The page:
When Ed Marinaro broke the Ivy League career rushing record in 1970, the record he smashed did not belong to a running back. That's because former Cornell quarterback Gary Wood was hardly the usual.
He was a totally unique type of quarterback, perhaps a throwback to a time before passing became prevalent -- a quarterback who ran for more yards than he passed.
Gary Wood would carry this style of play into the National Football League, where even his obituary noted that he "frequently thrilled crowds with his fearless rollout style and his penchant for turning planned handoffs into impromptu bootleg plays for big gains."
Coming to Cornell after a high school football career that saw him never play in a losing game, his freewheeling running and passing attack asserted itself early at Cornell. In his seventh Ivy game Wood won Ivy back of the week honors for a 25-0 win against Brown, where the "elusive ball handler" participated in all scoring and "consistently fooled the Brown defenses with his ball handling and faking," according to Gordon S. White of the New York Times. In that first year Wood would pass for 456 yards but rush for 449 yards.
By the beginning of next season, Wood was recognized as a "chief asset -- one of two top signal callers in Ivy League," (the other being Dartmouth quarterback Bill King) with coach Tom Harp asserting "he will be responsible for all passing and most of the outside running." He did just that, passing for 890 yards and rushing for 889 yards. One game in particular summed up his performance. In a 35-34 upset over Princeton Wood threw for 212 yards and rushed for 125 more as he "outdid the fabled exploits of Frank Merriwell," according to the New York Times' Franklin S. Adams. He was named first team All-Ivy -- but as a halfback, perhaps a nod to his running game.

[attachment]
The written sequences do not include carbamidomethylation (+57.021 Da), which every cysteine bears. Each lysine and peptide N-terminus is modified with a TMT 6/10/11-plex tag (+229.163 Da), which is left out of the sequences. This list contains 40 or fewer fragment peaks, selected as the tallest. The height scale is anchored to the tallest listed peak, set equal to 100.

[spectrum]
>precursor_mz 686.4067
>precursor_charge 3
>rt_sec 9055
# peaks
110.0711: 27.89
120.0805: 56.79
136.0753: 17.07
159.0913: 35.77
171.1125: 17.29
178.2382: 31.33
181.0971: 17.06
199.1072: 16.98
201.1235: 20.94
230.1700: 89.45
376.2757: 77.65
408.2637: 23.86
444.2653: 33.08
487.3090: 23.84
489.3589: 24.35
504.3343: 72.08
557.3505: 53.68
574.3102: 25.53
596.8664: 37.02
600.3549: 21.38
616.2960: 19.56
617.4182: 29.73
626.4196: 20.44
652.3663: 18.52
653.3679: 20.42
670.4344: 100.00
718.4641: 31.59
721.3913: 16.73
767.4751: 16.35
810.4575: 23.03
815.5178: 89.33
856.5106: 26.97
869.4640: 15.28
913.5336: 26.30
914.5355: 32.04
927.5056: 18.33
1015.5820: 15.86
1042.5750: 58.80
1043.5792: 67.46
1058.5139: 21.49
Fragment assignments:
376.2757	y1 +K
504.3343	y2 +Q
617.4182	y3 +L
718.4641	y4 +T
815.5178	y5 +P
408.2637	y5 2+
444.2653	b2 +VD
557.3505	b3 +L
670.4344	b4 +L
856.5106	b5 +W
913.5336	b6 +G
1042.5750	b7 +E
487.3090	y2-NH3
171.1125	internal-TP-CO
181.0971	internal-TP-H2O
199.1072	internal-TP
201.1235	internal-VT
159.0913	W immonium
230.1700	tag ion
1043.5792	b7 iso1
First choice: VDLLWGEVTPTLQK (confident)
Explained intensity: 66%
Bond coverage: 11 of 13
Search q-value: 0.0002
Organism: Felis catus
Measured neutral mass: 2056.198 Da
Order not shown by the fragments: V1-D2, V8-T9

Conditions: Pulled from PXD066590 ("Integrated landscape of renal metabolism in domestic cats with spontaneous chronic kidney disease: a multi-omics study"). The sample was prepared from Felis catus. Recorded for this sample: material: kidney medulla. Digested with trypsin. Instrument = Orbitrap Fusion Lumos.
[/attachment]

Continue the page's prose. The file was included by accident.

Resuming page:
By his senior year Wood was recognized as one of Cornell's all-time greatest, with Coach Harp declaring before the season that "Wood is a better quarterback than [Navy's] Roger Staubach" -- a future NFL Hall of Famer. While this may be hyperbole, Wood turned in another outstanding season, with 545 yards passing and an astounding 818 rushing. He was again named first-team All-Ivy (again as a halfback), and was named to the AP All-East team. A two-time All-American honorable mention, Wood set five Ivy League career and single-season offensive records, and remains the only Ivy League player to rush for 2,000 yards and pass for 1,000 more.
The uniqueness of Wood's college career becomes apparent by comparing him to a modern quarterback known for his running game -- Michael Vick of the Atlanta Falcons. Vick, noted as perhaps the most mobile quarterback of his generation, gained three yards passing for every rushing yard at Virginia Tech. Wood actually rushed for more yards (2,156) than he passed (1,891).
Taken in the eighth round of the 1964 NFL Draft by the New York Giants, Wood had the misfortune of coming to a team with future Hall of Famer Y.A. Tittle already installed at quarterback. His size was also a factor, "5 feet 10 3/4 inches, making him a pygmy in the quarterback fraternity," as described in a New York Times article of the time. His first season he frequently replaced Y.A. Tittle, and was actually ranked 13th among N.F.L. quarterbacks, three places ahead of Tittle. His career had its moments.
In a 1966 game "Wood, a bold, hard to read scrambler, fired up his team by completing six of seven passes," in a win over the Washington Redskins. This was his best season, in which he passed for 1,142 yards and rushed for 196 more. But after moving to the New Orleans Saints, returning to the Giants, and spending more time backing up another future Hall of Famer, Fran Tarkenton, he was done by 1969. One of his last assignments for the Giants was holding the football for field goal kicker, and fellow Cornellian, Pete Gogolak.
Of his career Wood said simply that he had been "categorized -- branded -- as a second-stringer," but he did last five seasons, and it's hard to imagine the NFL fully embracing his style of play, notwithstanding his size and bad luck in backing up two Hall of Fame quarterbacks. After two seasons in the Canadian Football League he was out of football.
After retiring Wood opened an insurance firm in New York. He helped found Temple Beth Torah in Melville, New York, and was inducted into the Cornell Athletic Hall of Fame and the Jewish Sports Hall of Fame. He died in 1994.
— Stephen Eschenbach